21 Jump Street (2012)

Film #24: 21 Jump Street (2012)

21 Jump Street is an action-comedy film loosely based off the TV series of the same name that ran on Fox from 1987 to 1991. I never saw the show, but apparently all the 2012 film takes from it is the premise: Youthful-looking police officers are placed undercover as high school students. The two youthful cops that the film follows are Morton Schmidt (Jonah Hill) and Greg Jenko (Channing Tatum). They’re much the same as they were in high school – Schmidt intelligent but awkward, Jenko athletic but an idiot – but this is 7 years later, so even though they were at odds in their schooling days, they quickly become the best of friends during training. They’re terribly incompetent cops, though, and are stuck patrolling a park on bicycles. They get reassigned to the 21 Jump Street program after Jenko irresponsibly detains a perp, eschewing reading the Miranda rights in favor of humping the drug dealer while telling him to suck it.

Last year set a record for the number of films that weren’t based on original story material – being sequels, prequels, spin-offs or remakes – and the movie-going public has become vocally cynical about this aspect of the industry. It’s understandable that that skepticism would extend to this movie, a remake of an 80s TV show that often featured “morals of the story” and public service announcements. 21 Jump Street wisely acknowledges this trepidation and chooses to embrace – and satire – the worn-out molds from which it’s cast. It is, in many ways, a film entirely about tropes and stereotypes. And it’s damn funny, too.

It’s nothing new to bend the 4th wall and try to be “meta” with genre stereotypes. Plenty of other films have included some of the self-aware jokes that 21 Jump Street has – whether it’s Schmidt overtly ragging on remakes by saying how unoriginal the police department is being, or Captain Dickson (Ice Cube) talking about how, despite it being a stereotype, he really just happens to be an angry black police commander. This sort of winking at the audience has, in itself, become cliche, and a lazy comedy film wouldn’t go any further. But writers Hill and Michael Bacall go one step further and show how stereotypes can only take you so far, whether it’s in comedy or in life. The reason Jenko doesn’t even know the Miranda rights is because cop shows cut away before they finish saying them. And when the pair is confronted with high school cliques that break the classic nerd / jock paradigm, such as hipsters and culturally sensitive cool kids who try at school, they get confused and angry.

This awareness allows the film to get away with silly things that we’d otherwise be calling foul on. When gym teacher Mr. Walters (Rob Riggle) comes across the duo after they’ve just taken some heavy psychoactives, he lets them go, and their subsequent outlandish behavior yields them no disciplinary reaction at all. And the “crazy high school party” that they throw is less playing with cliches than just being one, all the way down to having hot chicks dance with the autistic nerdy kids. But these scenes are minor offenses compared to the overall intelligence of the film, and they’re still funny anyway.

Make no mistake, this is an intelligent film, at least in the sense of its awareness. I know that it swears – a lot. Lots of phallic references and f-bombs. Ice Cube’s character is particularly profane. But I disagree with the notion that obscenities inherently make something less intelligent. There’s a way to be both vulgar and intelligent. It happens to be the style of comedy that I appreciate the most, and it’s on great display in this film.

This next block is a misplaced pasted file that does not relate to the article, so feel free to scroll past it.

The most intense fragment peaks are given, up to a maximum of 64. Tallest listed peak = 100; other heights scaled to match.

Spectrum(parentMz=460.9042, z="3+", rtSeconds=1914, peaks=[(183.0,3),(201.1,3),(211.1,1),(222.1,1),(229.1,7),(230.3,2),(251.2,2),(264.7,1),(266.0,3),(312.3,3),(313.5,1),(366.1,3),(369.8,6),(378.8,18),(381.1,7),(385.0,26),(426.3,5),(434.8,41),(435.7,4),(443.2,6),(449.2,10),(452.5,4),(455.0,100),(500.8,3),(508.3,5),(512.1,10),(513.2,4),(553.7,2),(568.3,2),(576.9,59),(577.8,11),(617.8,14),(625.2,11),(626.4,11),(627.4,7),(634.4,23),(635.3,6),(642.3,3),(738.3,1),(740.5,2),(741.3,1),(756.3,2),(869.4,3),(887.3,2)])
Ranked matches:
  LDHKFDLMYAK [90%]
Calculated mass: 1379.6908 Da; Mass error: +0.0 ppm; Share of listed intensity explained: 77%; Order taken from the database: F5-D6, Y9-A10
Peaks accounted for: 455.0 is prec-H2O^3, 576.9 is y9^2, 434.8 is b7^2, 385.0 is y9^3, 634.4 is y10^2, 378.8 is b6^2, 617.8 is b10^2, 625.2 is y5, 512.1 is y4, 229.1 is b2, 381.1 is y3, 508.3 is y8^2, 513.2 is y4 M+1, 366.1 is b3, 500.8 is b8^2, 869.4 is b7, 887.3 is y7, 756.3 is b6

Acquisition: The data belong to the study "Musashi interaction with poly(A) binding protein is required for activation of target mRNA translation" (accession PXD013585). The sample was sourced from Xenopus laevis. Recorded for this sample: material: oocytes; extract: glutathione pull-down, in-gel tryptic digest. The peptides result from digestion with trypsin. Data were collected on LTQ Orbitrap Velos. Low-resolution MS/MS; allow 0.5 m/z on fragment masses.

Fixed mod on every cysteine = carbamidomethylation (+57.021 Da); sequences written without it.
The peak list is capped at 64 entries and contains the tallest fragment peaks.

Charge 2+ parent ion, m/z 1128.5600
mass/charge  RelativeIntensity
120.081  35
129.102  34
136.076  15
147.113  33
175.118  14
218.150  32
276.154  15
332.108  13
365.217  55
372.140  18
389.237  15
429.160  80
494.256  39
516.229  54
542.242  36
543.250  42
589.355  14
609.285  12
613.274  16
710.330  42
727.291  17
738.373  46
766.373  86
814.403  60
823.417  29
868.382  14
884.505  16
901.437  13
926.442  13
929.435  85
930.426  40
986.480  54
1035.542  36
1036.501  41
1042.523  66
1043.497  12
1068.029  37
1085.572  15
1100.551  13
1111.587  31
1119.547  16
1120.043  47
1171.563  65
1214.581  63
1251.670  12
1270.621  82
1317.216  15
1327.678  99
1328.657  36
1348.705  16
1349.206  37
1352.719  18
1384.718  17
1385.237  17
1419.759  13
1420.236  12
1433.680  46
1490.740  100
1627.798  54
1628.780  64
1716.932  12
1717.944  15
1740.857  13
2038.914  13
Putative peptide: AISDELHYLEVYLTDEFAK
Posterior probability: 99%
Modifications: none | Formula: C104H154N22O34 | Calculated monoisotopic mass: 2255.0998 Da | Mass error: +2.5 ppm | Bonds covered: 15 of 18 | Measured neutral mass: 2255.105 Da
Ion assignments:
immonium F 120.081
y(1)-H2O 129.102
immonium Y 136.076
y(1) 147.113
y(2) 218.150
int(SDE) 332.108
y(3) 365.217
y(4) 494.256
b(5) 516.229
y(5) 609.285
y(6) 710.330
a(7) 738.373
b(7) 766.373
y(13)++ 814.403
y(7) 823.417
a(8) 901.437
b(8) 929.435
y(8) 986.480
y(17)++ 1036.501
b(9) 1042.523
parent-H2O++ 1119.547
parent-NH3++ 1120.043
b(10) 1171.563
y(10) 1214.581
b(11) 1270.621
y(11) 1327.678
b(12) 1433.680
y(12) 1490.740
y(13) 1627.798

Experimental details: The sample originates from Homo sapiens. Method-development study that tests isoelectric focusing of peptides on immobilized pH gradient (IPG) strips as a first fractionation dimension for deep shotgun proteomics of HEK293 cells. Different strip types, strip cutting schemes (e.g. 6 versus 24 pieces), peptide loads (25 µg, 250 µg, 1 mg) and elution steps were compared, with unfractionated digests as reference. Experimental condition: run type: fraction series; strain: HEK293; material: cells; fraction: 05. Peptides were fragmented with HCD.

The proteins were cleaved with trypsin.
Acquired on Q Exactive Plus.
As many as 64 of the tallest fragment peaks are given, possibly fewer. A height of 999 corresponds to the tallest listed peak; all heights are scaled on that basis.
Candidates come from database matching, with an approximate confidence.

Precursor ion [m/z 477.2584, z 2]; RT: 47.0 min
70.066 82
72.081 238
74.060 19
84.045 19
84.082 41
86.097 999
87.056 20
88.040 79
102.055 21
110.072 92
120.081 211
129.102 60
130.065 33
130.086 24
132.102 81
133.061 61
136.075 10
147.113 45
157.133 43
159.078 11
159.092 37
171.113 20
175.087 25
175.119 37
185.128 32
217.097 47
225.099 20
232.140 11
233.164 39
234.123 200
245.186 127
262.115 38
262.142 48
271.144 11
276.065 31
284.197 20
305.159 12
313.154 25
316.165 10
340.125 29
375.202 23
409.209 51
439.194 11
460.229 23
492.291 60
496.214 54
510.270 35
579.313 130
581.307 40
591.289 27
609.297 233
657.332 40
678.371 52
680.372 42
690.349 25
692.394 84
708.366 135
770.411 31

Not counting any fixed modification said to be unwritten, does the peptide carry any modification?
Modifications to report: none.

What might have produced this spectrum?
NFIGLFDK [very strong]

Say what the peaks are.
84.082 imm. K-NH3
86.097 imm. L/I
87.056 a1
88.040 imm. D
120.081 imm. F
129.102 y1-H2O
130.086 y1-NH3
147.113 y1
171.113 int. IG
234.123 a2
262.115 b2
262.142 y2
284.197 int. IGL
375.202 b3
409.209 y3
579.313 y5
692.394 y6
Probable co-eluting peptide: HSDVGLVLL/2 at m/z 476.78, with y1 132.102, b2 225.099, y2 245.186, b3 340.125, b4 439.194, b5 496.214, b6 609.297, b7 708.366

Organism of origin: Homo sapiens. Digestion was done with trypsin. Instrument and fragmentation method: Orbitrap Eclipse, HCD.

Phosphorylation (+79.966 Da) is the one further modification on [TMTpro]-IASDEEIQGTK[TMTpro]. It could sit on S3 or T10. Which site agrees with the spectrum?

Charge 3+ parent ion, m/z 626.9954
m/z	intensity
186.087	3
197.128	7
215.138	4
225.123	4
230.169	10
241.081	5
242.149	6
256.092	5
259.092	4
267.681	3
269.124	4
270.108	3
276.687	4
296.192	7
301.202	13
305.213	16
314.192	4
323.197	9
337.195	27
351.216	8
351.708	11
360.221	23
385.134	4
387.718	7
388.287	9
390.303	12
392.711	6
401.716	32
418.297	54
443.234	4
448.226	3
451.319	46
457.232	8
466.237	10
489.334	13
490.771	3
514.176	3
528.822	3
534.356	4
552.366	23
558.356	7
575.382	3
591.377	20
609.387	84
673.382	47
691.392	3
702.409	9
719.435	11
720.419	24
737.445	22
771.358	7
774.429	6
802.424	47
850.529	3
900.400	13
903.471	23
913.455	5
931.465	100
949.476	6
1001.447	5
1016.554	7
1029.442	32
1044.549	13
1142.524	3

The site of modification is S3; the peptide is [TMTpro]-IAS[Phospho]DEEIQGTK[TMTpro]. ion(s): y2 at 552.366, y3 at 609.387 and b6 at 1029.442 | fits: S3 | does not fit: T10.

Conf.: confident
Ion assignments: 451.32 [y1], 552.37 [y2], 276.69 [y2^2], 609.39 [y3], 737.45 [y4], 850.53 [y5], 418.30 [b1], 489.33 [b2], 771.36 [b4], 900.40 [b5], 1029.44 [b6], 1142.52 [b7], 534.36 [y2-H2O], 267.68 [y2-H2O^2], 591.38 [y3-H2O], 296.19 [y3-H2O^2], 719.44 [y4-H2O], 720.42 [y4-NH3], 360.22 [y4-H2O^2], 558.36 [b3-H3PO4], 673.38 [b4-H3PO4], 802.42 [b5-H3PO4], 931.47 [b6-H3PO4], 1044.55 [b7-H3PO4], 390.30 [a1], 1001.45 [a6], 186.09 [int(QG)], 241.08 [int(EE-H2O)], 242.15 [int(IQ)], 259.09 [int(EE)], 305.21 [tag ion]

Action-comedies have two sides to uphold, however, and can’t just rely on laughs. Luckily, 21 Jump Street‘s action scenes are solid, if nothing revolutionary. Like the humor, they’re all over the stereotype spectrum. On one end, the party sequence (probably the film’s weakest, looking back) has a conventional fight where Jenko manhandles a whole gang while Hill flounders comically. But then there are two chase scenes that introduce playful variations – the first featuring Schmidt and Jenko in a driver’s training car, complete with teacher wheel and brakes, the second a three-way chase scene with limos. They keep the pace of the movie going and prevent it from deflating in the second half. The result is a consistently enjoyable feature.

21 Jump Street is a film that plays on familiar images and storylines, vulgarly skewering them for our pop cultured enjoyment. Hill and Tatum are an excellent comedic duo, and with their treatment of this clever script, you end up with a thoroughly hilarious movie.

Final rating: 8.5/10

–James A. Janisse

Stray Observations:

  • Yes, yes, Johnny Depp (as well as Peter DeLuise and Holly Robinson Peete) has a cameo. And it’s actually extremely violent. It was pretty funny, but I’m not sure that he was necessarily enjoying himself being there.
  • There’s actually a bunch of cameos from TV comic actors. The ever-present Chris Parnell plays the theater teacher, The Office‘s Ellie Kemper is Jenko’s adorable science teacher who is way into him, and New Girl‘s Jake Johnson has two short but funny scenes as the principal.
  • Brie Larson plays Schmidt’s love interest, and I thought that she did an amazing acting job. I’ll have to pay more attention to things that she’s in. Thumbs up, Miz Larson!
  • I laughed a ton when Schmidt brought tacos to a party, and even more when they referenced it later on. And I refuse to believe that that wasn’t a direct nod to that damn Taco Bell commercial.
  • One of the best moments was when Schmidt and Jenko were curtailing all the age obstructions that come with throwing a party in high school. Freaking hilarious.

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